Respecting Gender Identity
A recent post in Inside Higher Education (January 25, 2022) notes that colleges and universities are now tweaking campus information systems to respect preferences for both name and pronoun use. They add that the Common Application began asking students what name and pronouns they use during the current admission cycle, meaning about 900 colleges now receive applications from students who are identified by names and pronouns of their choosing in addition to their legal names and genders assigned at birth.
While the post was intended to address challenges in outdated information systems, it is important that professionals working with young people prepare for reporting that acknowledges this shift. There are several reasons for doing so. First, there are times when young people and their parents disagree about what name and pronoun should be used in a report that may be provided to medical, school, or criminal justice personnel. When a person is an adult, they clearly should be able to have a document that reflects their gender identity. When the child is still under parental authority, it becomes more complex.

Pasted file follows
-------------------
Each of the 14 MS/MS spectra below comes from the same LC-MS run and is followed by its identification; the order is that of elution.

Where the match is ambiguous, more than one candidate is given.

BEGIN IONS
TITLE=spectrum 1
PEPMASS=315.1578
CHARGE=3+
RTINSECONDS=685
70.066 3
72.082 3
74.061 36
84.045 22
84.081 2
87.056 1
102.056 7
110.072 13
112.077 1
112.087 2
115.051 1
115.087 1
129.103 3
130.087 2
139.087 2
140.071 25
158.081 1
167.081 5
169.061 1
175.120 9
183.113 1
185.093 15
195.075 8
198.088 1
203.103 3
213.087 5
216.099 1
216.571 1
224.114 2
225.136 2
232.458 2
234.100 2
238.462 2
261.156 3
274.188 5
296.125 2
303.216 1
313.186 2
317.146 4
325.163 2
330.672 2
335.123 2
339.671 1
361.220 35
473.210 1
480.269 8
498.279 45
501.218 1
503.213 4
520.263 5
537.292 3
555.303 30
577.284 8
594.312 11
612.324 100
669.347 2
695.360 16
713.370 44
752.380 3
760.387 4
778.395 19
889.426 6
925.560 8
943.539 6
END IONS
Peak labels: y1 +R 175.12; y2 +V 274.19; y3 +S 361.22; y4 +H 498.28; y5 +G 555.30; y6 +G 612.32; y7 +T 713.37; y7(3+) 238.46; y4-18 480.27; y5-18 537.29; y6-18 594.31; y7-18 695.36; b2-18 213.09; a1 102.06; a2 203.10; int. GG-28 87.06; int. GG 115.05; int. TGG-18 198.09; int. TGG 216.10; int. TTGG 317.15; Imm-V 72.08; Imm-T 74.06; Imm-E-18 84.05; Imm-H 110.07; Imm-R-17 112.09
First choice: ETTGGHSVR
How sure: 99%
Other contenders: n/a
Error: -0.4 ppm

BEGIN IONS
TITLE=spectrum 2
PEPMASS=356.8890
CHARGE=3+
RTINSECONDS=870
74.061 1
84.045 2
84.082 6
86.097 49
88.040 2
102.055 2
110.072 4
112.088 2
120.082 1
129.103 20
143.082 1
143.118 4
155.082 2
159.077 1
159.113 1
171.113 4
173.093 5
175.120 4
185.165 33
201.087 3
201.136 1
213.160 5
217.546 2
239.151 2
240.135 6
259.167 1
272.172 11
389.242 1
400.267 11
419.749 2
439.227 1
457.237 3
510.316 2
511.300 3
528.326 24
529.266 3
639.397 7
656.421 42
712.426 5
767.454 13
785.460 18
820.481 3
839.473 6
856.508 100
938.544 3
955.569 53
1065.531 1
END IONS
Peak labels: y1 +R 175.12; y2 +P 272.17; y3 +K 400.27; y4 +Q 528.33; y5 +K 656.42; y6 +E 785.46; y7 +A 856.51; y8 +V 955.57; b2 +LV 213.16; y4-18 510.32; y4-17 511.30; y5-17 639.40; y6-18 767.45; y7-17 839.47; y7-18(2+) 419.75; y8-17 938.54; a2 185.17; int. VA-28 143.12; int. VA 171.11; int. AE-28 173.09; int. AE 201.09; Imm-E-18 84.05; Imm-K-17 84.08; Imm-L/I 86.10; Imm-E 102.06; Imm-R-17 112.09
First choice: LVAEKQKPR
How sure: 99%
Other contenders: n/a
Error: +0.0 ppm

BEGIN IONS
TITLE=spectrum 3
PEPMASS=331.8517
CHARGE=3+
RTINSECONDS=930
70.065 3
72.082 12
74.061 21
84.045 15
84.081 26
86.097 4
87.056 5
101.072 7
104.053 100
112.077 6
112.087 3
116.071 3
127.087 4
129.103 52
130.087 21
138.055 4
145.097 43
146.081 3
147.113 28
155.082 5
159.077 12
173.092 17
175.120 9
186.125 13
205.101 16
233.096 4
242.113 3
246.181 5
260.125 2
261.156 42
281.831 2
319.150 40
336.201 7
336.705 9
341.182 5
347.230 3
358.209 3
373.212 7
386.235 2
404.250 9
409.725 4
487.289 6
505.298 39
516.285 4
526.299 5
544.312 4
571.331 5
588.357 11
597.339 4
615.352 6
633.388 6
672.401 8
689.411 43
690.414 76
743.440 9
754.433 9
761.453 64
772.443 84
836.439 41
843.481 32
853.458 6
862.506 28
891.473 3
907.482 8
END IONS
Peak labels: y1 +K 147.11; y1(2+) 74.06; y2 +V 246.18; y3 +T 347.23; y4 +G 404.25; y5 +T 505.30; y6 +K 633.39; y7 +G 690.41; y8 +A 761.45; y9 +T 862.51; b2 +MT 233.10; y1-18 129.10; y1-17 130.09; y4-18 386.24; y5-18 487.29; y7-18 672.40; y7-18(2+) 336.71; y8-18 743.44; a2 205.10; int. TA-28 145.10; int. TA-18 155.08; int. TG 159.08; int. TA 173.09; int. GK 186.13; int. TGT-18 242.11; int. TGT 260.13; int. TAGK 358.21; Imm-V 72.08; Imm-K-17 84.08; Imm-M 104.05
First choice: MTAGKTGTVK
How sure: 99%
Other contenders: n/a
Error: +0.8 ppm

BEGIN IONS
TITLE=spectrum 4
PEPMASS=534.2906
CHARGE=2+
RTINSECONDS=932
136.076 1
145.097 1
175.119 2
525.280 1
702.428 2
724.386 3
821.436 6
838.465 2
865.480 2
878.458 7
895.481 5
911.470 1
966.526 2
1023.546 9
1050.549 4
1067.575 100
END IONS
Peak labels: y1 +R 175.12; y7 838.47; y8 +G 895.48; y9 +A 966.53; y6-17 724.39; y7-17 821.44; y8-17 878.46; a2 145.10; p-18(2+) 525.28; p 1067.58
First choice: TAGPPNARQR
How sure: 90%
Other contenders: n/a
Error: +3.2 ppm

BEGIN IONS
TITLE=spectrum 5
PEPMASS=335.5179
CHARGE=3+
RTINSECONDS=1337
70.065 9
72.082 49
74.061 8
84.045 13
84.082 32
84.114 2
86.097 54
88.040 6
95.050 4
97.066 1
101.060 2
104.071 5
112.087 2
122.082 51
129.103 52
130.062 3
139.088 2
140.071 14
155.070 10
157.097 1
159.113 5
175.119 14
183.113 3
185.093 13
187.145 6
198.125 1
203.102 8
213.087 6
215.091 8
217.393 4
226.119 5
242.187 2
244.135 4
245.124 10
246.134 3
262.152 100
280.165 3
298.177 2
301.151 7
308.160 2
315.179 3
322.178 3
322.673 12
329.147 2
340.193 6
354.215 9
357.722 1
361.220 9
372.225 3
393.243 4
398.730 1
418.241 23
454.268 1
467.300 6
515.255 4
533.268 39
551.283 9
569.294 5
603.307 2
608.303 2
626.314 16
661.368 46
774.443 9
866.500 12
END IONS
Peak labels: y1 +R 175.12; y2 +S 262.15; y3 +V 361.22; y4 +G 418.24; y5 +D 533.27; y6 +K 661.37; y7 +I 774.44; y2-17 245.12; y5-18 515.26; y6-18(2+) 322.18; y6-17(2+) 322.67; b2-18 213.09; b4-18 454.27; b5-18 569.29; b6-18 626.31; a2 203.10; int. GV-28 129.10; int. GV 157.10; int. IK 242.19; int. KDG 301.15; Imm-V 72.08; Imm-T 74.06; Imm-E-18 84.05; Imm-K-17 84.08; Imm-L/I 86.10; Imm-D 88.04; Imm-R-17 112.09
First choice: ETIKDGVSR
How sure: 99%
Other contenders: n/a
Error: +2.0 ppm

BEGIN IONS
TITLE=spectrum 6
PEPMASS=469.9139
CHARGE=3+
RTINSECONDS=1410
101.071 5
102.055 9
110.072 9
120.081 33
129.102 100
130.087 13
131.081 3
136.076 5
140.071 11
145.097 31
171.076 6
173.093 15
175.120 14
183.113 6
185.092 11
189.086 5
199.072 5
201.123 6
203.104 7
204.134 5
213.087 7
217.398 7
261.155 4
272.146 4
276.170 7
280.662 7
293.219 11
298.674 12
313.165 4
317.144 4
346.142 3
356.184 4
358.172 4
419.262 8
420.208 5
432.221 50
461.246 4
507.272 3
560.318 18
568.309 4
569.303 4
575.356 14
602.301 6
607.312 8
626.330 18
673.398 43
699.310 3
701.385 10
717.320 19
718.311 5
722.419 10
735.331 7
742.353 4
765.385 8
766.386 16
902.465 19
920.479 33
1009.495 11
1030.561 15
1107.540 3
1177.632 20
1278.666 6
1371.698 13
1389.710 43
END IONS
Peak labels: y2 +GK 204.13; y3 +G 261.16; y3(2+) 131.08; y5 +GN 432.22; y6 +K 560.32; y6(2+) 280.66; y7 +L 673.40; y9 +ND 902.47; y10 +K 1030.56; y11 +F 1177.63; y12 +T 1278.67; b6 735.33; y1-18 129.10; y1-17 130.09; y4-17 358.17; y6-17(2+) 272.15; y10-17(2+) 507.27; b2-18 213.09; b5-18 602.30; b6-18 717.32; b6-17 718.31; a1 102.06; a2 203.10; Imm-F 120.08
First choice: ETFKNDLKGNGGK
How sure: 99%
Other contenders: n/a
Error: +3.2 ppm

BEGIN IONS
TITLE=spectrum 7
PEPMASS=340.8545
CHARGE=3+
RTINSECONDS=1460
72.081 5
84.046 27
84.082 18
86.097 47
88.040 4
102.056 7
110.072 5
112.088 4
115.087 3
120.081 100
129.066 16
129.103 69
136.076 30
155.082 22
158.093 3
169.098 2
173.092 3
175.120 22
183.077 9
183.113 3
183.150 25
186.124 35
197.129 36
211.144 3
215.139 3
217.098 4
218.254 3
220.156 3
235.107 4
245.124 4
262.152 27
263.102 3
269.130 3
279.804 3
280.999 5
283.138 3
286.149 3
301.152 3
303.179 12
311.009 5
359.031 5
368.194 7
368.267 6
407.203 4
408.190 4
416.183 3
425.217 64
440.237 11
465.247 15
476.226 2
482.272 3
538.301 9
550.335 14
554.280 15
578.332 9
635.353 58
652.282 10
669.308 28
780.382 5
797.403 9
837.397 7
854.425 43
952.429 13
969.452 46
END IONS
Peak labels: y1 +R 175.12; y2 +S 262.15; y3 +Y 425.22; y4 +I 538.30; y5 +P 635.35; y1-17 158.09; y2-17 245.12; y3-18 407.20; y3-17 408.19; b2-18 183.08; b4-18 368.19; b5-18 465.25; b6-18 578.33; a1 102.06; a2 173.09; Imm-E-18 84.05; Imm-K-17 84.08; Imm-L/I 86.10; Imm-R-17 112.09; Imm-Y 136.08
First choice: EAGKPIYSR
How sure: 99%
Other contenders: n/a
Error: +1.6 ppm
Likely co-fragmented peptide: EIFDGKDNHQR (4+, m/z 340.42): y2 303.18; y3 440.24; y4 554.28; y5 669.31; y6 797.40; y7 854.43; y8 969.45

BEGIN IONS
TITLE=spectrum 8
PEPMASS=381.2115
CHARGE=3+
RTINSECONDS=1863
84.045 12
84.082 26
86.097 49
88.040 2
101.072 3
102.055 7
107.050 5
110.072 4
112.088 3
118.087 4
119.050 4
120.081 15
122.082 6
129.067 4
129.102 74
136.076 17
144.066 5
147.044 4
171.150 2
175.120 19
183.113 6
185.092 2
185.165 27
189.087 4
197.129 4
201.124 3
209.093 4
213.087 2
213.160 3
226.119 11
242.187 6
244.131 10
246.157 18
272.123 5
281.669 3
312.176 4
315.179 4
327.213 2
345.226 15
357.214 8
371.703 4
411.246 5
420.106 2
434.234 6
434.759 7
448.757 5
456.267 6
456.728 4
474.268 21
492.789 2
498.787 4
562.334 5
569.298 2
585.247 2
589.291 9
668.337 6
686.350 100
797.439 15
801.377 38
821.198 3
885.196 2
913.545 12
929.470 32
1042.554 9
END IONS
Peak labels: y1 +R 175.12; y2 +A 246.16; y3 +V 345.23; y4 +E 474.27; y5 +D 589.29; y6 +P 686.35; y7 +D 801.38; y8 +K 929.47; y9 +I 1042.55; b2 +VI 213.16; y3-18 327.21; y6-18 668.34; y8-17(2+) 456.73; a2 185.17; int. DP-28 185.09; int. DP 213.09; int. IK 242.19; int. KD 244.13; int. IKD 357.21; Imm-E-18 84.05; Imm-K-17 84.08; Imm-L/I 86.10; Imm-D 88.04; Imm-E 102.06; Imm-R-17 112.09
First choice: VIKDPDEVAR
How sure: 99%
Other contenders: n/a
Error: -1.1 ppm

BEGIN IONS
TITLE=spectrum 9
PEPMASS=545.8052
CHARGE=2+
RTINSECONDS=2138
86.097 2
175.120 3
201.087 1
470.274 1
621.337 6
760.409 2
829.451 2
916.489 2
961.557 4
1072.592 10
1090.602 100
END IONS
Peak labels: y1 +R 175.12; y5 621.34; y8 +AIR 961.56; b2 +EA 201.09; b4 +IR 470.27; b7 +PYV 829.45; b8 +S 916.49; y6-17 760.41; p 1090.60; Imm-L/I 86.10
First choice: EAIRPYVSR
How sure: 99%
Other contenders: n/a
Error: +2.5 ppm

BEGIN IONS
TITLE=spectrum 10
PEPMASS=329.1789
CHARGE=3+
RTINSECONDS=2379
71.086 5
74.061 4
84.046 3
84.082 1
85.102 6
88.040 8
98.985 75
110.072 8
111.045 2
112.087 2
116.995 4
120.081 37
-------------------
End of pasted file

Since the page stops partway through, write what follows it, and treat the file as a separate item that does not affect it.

Second, writing is much more complicated. Having been trained in Standard American English, many of us find it quite difficult to use they/their/theirs in a document about the life of an individual. It will be important both to adjust to changing notions of gender and appropriate ways of reporting information. An intake form may have to accommodate “legal” name and personal preference. A report may have to document birth name and gender as well as preferred name and gender. Reports historically had to acknowledge women’s name changes as they married, divorced, and sometimes remarried. It will be important moving forward that practitioners carefully decide how they want to use names and pronouns.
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